3 (His mother was still alive and resident in Lichfield, “ Have you read Mr. Law ? not cursorily, but but he never again visited that town during her life. See with attention ? I wish you would consider him. ante, vol. 1: pp. 124 n. and 161.-ED.)
4 (Probably Saturday, 27th December, 1755. These • His appeal to all that doubt, &c.' I think the undated votes it is not easy to arrange ; but the order the most clear of all his later writings; and, in rec- Editor has assigned to them seems probable, and is conommending it to you, I shall say no more or less sistent with the contents. It seems that while Johnson
was labouring under some kind of feverish cold, Miss than what you will see he says in his advertise- Boothby herself fell ill of a disease of which she died in ment to the reader,
5 In Dr. Johnson's handwriting.–WRIGHT. (Proba1 (Anie, p. 478.-Ed.)
bly Sunday, 28th Dec. 1755. Miss Boothby_seems to 2 (By prolong she must mean delay.-ED]
have come to town in the preceding month.-ED.) VOL. II.
succession of cold to heat; such as in the common fer the rest, till I am more able. Dear sir, you road of life cannot be avoided, and against which affectionate friend,
“ H. BOOTHBY. no precaution can be taken.
“ Give Cooper some tickets. « Of the fallaciousness of hope and the uncer “I am glad you sent for the hock. Mr. Fitzler. tainty of schemes, every day gives some new bert has named it more than once. proof; but it is seldom heeded, till something “ Thank you for saving me from what indeed rather felt than seen awakens attention. This might have greatly hurt me, had I heard or stea illness, in which I have suffered something, and in a paper such a feared much more, has depressed my confidence aud elation ; and made me consider all that I had “ DR. JOHNSON TO MISS BOOTHBY. promised myself, as less certain to be attained or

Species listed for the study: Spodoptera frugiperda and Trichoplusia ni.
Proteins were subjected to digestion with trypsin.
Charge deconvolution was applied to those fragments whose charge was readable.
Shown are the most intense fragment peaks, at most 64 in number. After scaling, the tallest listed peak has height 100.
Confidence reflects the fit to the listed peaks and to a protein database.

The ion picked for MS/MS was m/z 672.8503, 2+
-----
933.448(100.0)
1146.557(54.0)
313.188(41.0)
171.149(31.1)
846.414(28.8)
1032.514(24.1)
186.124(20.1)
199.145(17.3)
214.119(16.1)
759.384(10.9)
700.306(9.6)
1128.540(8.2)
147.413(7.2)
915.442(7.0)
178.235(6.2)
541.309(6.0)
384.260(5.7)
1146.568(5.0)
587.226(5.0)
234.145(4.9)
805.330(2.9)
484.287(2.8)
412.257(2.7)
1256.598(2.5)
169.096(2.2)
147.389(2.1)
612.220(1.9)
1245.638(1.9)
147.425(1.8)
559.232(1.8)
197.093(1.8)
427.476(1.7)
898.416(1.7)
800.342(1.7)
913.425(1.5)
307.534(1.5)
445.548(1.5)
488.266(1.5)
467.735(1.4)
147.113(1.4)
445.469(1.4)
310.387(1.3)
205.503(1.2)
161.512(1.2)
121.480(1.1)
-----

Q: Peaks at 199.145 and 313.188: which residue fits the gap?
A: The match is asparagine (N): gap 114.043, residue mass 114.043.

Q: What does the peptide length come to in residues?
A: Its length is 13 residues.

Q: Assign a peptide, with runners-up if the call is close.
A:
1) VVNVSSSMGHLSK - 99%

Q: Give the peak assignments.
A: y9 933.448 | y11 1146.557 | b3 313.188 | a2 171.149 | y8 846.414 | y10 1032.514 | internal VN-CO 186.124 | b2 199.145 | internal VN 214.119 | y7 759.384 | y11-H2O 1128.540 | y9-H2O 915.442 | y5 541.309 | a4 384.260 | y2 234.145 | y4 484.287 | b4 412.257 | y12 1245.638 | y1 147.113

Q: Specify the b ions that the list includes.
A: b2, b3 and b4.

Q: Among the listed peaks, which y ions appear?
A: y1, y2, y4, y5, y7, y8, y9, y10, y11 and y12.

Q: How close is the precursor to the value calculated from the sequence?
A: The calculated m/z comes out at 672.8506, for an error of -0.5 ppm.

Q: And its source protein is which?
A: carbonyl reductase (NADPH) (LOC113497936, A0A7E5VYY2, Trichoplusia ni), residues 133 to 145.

“ Wednesday, December 31, 1755. enjoyed. I bave endeavoured to form resolutions “MY SWEET ANGEL,-I have read your of a better life ; but I forin them weakly, under book, I am afraid you will think without any the consciousness of an external motive. Not great improvement ; whether you can read my that I conceive a time of sickness, a time improp-notes, I know not. You ought not to be ofiended; er for recollection and good purposes, which I I am perhaps as sincere as the writer. In zu believe diseases and calamities often sent to pro- things that terminate here I shall be much guided duce, but because no man can know how little by your influence, and should take or leave big his performance will answer to his promises ; and your direction; but I cannot receive my religion designs are nothing in human eyes till they are from any huinan band. I desire however to be realised by execution.